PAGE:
Bookmark and Share 18, Related Company Earnings Risk

Covered calls are a nice, conservative, income-oriented investment strategy. As long as you stay away from high volatility events and companies, you should be able to sit back and collect premium all day, right?

Well, imagine you have your trusted covered call scanner configured to reduce risk. Among other things, you tell it to only find covered call opportunities that don't have an earnings report due before the option expiration date.

A whole bunch of juicy premiums sort to the top of the list, none of which have an imminent earnings report. You're golden. Life is good. Fat returns without earnings risk!

But wait... There could still be earnings risk...

Related Companies Could Have Earnings Due Soon

Even if the company you are looking at doesn't have earnings before option expiration, it's possible that a company in their space could have earnings before expiration, which is forcing the premiums higher on both companies (or all companies in the space).

For example, Research In Motion's (RIMM) next earnings is expected March 28. Wanting to avoid earnings risk, you take a look at the February 16 expirations and find annualized returns that are quite high for the deep in the money options:

Symbol Stock
Ask
Call
Strike
Net
Debit
Downside
Protection
Annualized
Return If Flat
RIMM 14.91 11 10.86 27% 16%
RIMM 14.91 12 11.71 21% 30%
RIMM 14.91 13 12.43 17% 56%

Normally you don't see something with 27% downside protection (meaning, the stock would have to drop more than 27% from current price for you to lose money by Feb 16) that pays a 16% annualized return. Unless there is a pending earnings announcement, of course. So what gives?

The answer is Apple (AAPL), which releases earnings Jan 23. That's prior to the Feb 16 expiration date of the RIMM options you're looking at. Because AAPL competes with RIMM, its results will affect RIMM. Apple's earnings could imply something about RIMM's market share, or the whole smart phone market in general, or declining margins in the space, or a host of other factors that would be relevant to RIMM. The fact is, AAPL's results will move not only AAPL but other companies like RIMM as well.

Another Example With Weekly Options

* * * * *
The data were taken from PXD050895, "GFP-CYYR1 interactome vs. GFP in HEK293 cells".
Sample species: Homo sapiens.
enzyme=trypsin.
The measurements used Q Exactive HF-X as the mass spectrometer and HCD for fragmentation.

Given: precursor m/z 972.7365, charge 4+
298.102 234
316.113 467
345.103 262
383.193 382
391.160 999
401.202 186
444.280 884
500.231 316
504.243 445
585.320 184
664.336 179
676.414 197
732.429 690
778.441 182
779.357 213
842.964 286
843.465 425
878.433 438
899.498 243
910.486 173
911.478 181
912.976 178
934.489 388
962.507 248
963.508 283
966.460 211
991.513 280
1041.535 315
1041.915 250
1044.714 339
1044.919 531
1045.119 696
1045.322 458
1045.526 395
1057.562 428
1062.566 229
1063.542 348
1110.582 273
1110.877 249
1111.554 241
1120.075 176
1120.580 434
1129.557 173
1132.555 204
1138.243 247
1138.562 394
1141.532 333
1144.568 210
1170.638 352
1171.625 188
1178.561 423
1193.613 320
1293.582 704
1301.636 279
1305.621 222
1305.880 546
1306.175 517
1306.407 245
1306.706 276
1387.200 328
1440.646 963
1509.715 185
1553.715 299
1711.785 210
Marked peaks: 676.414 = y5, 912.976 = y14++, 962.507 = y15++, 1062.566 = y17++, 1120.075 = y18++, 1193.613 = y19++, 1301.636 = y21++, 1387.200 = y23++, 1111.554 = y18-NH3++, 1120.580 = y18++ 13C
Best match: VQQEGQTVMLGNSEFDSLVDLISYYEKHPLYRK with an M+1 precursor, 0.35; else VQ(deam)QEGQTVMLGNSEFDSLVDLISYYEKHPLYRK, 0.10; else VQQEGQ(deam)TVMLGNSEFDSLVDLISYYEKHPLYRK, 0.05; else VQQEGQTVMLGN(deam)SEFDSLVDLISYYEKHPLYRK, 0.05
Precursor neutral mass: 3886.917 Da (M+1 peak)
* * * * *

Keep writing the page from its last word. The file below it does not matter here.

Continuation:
Imagine you've got your screener set to find weekly options. Green Mountain Coffee Roasters (GMCR) shows up as something that doesn't have earnings until after the next weekly expiration date, and it's offering a fat premium. You're in the clear for an in the money trade next week, right? Just look at these returns:

Symbol Stock
Ask
Call
Strike
Net
Debit
Downside
Protection
Annualized
Return If Flat
GMCR 40.88 38 37.73 8% 29%
GMCR 40.88 39 38.53 6% 49%
GMCR 40.88 40 39.28 4% 74%

Why such fat premiums? After a little research you find out that Starbucks (SBUX) releases earnings on Jan 24, the day before these weeklys expire Jan 25. Clearly SBUX's report will affect GMCR. Potentially in a radical way. Which is why GMCR offers such high premiums during a week when it has no expected announcements.

So, How Do We Proceed...?

The lesson here is that you can't just blindly screen for fat premiums when selling options. You need to do some homework and figure out why the premiums are rich. Many times it is something to do with the company itself (product, earnings, FDA approval, etc) but it can also be for extrinsic reasons, such as something to do with a related or competing company, or an election, or other anticipated macro event (credit downgrade of the US, for example).

Discovering the reason for the fat premiums doesn't mean you shouldn't invest. But at least you know what you're getting into and can then decide if the extra reward is worth the anticipated extra risk.

Free Trial | Covered Call Newsletter | Covered Call Blog Bookmark and Share